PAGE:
The vaccine, which helps protect against the human papilloma virus that can lead to cervical cancer, is given in three shots.
The program first began in 2008 and offered free vaccinations to girls starting in grade six. Then last year a catch-up program was put in place to allow women between the ages of 19 to 21 to be vaccinated.
Dr. Monika Naus, the medical director for Immunization Services at the B.C. Centre for Disease Control says even more women will now be able to get the shots
"Now that we're over a year into the program, we can see that we will have sufficient vaccine supply to offer it to a broader age group of young women and we'd like to make sure that everyone who can benefit from this vaccine does," said Naus.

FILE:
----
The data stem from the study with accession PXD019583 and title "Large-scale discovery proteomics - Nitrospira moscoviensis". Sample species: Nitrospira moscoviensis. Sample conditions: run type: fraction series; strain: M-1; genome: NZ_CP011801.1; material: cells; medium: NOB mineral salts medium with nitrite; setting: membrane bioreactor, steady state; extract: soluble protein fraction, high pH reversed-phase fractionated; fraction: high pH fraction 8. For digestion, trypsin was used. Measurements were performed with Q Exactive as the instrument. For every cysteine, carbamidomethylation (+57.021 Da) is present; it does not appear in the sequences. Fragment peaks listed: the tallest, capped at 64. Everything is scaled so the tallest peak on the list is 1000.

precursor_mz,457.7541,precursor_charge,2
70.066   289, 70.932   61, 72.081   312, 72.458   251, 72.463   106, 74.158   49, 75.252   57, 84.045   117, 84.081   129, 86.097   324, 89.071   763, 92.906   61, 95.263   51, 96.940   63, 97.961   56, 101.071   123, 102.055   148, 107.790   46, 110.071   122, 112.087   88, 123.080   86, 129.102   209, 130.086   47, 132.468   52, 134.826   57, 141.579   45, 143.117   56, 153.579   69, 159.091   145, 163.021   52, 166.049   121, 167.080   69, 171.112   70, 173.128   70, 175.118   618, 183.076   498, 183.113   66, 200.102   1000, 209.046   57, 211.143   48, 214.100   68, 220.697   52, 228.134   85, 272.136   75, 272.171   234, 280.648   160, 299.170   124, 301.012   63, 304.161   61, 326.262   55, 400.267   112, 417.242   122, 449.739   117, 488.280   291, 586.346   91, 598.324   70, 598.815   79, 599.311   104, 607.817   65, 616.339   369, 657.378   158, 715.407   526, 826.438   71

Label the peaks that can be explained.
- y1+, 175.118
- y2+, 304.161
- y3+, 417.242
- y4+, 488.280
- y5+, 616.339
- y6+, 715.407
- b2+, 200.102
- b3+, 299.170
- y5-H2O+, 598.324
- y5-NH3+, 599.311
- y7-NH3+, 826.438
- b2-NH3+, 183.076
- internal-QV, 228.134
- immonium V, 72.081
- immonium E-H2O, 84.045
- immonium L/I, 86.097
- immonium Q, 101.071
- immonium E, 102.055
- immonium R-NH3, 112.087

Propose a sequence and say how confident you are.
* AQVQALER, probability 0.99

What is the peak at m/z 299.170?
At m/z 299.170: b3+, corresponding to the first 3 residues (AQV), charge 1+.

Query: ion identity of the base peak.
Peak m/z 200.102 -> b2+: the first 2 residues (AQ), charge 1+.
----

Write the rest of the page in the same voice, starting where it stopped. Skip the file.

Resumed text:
Those who are eligible can get the vaccine from pharmacists, doctors, a variety of clinics and public health units.
The introduction of the vaccine in 2008 for girls as young as 11 initially raised concerns it would promote sexual promiscuity because the human papilloma virus is sexually transmitted, prompting some parents to pull their daughters from the program.